As the mentoring year officially began, Iñárritu was editing Birdman and now he is shooting his new film, The Revenant, in Calgary, Canada. What has the mentoring process been like so far?
It has really been a ride for me, starting with being on the sound stage in the final editing and mixing of Birdman and actually witnessing a modern classic being born; going through my extended visits on the set of The Revenant, which has absolutely been the best cinema school one could ask for, seeing how Alejandro builds a shot, choreographs and moves all the elements and creates a complex and emotional peak in every frame. It's been a completely overwhelming experience for me. Alejandro, with his generosity and passion for cinema, allowed me to be present through the entire decision-making process -- which is not something you can take for granted. Also, our conversations about cinema were inspiring for me and a lot of our talks helped me with the work on my new film and in life in general. I am truly thankful for this outstanding opportunity.

How would you describe the similarities and differences between Alejandro's style and working methods and your own?
Alejandro is a total film-maker. He embraces the story, characters and style, and it seems like he is living every aspect of the film, as if the film were a part of his spirit. As I watched him direct, using all his charisma, I thought to myself that I wish that I had this quality, to become as one with the film. My approach is somewhat different in the sense that I am looking from the outside, constantly gazing at the world that we are creating in front of the camera lens. Maybe it is true to say that I am echoing my own film, I am like its shadow, or maybe the film is actually my own mirror reflection. Maybe the temperament is different between us, but the essence is the same and that is why we understand each other so well and get along, and why we also became good friends.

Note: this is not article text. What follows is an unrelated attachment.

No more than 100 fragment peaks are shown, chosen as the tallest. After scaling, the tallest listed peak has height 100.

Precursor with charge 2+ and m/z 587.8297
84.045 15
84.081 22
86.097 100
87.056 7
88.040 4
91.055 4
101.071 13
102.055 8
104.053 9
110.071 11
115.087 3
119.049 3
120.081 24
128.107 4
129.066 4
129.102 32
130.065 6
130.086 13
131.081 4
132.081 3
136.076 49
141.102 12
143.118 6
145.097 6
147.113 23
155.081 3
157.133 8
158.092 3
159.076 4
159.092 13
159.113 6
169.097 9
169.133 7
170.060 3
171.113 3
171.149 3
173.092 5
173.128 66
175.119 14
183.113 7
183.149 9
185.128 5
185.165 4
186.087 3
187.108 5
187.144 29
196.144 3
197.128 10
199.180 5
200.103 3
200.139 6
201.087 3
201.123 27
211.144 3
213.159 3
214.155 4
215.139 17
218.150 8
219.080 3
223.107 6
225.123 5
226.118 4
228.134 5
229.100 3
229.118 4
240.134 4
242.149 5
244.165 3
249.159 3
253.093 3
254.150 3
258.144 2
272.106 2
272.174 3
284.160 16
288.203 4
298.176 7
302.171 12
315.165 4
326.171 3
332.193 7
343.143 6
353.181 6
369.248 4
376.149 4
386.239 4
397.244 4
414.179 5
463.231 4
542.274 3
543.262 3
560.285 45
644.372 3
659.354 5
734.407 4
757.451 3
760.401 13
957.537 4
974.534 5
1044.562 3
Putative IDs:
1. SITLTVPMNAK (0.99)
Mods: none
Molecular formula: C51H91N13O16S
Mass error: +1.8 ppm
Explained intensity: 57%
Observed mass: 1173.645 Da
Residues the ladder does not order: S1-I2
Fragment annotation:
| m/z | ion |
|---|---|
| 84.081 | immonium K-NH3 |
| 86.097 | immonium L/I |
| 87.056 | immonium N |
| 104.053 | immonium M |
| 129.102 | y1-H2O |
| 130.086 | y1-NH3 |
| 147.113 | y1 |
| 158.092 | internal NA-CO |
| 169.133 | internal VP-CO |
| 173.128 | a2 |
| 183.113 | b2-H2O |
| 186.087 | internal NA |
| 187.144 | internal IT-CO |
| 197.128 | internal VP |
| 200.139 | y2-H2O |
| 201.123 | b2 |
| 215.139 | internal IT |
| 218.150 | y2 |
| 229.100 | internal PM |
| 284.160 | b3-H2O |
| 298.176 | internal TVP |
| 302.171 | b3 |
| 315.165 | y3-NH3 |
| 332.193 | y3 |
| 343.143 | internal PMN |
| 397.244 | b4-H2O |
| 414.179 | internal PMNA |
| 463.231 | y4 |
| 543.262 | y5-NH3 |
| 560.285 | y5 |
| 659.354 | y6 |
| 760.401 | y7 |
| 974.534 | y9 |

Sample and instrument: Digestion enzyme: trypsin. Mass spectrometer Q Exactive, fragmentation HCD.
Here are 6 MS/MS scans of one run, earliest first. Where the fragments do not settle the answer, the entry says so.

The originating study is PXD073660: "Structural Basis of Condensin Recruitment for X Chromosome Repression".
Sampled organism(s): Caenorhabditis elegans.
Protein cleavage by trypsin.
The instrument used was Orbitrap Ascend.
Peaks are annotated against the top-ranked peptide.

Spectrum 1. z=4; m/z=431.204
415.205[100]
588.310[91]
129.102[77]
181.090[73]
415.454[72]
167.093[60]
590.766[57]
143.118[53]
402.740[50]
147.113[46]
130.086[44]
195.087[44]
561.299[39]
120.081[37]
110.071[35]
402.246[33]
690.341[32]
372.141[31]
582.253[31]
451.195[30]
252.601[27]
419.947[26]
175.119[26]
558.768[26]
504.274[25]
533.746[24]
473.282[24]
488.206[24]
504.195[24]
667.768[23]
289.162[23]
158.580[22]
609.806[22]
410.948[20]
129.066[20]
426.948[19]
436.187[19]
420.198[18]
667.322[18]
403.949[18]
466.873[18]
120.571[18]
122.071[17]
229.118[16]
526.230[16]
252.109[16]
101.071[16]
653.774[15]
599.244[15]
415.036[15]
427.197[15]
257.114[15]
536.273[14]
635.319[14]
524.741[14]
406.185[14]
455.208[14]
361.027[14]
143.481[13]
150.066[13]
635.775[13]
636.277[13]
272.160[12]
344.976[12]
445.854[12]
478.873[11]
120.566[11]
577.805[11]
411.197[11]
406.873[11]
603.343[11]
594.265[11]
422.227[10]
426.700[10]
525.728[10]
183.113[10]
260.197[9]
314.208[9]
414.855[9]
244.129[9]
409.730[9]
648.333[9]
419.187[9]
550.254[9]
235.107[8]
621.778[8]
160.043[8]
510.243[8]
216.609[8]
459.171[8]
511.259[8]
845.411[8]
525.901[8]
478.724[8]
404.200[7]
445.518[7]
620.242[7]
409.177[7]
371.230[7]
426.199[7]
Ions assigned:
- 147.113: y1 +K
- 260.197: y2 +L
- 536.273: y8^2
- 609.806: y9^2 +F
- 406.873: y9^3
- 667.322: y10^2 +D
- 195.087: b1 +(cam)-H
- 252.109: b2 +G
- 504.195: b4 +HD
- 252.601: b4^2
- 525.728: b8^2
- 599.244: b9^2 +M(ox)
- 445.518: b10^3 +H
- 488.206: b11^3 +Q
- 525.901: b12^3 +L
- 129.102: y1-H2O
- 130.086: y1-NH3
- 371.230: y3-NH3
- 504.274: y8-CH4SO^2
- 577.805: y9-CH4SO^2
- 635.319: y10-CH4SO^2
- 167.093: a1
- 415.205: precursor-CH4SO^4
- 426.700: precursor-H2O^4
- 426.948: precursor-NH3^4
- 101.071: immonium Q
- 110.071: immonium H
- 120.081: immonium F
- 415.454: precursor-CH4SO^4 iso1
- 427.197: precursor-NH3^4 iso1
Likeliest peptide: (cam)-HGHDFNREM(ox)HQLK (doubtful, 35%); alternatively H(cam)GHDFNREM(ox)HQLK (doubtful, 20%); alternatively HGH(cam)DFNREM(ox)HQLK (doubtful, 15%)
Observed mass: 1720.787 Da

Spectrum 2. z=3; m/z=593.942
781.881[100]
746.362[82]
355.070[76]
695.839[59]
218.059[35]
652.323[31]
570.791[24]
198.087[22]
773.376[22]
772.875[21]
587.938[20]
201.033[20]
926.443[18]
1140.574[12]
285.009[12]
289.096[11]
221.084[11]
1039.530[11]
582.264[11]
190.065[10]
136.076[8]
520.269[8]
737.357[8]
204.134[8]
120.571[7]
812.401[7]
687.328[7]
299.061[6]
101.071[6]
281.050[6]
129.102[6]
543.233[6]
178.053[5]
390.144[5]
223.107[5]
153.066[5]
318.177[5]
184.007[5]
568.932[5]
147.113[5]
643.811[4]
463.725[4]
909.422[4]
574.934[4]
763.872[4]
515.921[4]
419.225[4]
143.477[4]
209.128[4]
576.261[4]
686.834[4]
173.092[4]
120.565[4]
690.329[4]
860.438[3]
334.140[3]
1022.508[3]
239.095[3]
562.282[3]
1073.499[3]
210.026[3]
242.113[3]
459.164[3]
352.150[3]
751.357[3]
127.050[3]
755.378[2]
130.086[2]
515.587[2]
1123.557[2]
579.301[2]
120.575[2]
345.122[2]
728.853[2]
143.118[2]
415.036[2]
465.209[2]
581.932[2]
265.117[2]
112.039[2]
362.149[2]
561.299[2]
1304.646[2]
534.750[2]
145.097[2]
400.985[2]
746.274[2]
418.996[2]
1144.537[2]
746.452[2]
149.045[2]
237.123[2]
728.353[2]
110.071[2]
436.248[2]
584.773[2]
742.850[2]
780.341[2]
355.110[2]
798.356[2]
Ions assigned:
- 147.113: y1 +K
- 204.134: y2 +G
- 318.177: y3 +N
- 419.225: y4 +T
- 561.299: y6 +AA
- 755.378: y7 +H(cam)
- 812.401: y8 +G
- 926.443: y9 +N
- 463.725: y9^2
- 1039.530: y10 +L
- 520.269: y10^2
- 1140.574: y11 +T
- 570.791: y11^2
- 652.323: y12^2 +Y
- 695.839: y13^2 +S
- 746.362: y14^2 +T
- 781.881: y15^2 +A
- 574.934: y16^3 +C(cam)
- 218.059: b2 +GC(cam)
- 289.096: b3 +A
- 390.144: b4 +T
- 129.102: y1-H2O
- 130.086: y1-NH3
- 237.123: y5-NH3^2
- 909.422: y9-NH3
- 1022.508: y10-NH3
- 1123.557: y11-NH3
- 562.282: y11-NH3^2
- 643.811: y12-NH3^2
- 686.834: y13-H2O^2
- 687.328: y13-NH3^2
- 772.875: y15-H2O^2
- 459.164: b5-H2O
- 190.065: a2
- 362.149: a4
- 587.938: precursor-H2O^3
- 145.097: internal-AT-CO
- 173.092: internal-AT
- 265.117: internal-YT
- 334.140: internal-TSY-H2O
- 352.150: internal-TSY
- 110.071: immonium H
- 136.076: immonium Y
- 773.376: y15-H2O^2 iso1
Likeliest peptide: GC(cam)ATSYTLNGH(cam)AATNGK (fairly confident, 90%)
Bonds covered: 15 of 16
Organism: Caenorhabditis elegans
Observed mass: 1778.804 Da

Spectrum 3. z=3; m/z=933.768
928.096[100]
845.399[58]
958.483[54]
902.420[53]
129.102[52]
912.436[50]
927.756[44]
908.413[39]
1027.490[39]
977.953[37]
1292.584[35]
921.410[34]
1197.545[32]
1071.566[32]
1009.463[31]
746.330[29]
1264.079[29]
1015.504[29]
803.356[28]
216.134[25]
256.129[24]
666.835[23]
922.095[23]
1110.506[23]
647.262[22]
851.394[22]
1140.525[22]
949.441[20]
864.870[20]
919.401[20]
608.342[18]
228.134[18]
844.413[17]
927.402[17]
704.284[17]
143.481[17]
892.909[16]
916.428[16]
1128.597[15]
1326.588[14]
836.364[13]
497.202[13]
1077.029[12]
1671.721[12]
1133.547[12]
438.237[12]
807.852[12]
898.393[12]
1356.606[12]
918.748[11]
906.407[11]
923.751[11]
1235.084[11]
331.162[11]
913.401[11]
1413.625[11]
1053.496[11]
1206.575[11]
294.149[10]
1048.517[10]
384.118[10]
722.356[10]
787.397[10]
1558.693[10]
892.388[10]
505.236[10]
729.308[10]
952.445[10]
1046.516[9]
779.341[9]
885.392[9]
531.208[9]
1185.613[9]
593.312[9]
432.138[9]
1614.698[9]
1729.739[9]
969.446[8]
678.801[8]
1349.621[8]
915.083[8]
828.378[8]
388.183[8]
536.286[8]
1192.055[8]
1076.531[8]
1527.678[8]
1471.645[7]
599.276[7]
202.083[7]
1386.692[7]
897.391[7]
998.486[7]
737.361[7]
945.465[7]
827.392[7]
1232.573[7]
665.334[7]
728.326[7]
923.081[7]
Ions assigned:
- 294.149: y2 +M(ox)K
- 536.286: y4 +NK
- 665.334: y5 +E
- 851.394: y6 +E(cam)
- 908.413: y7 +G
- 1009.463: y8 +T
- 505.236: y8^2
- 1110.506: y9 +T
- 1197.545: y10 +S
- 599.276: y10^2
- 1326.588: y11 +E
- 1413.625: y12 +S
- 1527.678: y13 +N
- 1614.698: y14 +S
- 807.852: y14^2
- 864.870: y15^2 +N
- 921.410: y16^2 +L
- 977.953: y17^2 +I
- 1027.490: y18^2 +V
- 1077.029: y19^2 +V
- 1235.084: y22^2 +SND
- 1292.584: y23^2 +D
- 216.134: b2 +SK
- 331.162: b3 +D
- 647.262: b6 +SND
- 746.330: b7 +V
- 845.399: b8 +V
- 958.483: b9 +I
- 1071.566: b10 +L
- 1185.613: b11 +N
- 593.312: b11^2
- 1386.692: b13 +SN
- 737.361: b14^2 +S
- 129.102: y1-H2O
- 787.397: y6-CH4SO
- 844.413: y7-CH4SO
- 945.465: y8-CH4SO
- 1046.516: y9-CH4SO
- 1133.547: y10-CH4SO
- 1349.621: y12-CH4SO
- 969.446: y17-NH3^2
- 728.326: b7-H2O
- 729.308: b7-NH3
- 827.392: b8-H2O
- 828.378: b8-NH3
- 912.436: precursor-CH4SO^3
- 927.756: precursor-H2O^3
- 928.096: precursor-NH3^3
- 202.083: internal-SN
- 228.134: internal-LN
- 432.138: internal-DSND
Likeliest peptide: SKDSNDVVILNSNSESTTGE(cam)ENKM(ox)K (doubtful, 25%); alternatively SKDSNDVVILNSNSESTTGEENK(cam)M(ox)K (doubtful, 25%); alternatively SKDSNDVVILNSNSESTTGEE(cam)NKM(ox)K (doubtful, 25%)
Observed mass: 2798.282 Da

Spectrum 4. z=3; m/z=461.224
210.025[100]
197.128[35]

How would you describe Iñárritu as a director? What do you find special and most exciting about his working methods?
I think he understands something very profound about cinema — he really understands the metaphysical aspects of time and space and movement in this medium and how to make all of this dance together. He is like a choreographer and a musician and a painter combined, and refers to space and time as his stage. He is also a very physical and sensual director, and you can feel in every scene he creates a sense of life and the romantic side of it. I am very connected to his approach.

Do you already feel that, when you direct your next film, you will approach some things differently due to having watched Iñárritu work?
Sure, there is no doubt about that. I will try to practise some of his notions on space and mise-en-scene and try myself to choreograph it so that reality and cinema can inhabit the same place harmonically.

You co-wrote the script for Aya, a 39-minute film that has been nominated for the Academy Award for best live-action short. The other writers, Mihal Brezis and Oded Binnum, were also the directors. How did you become involved in this film, and did you have any idea that it might be nominated?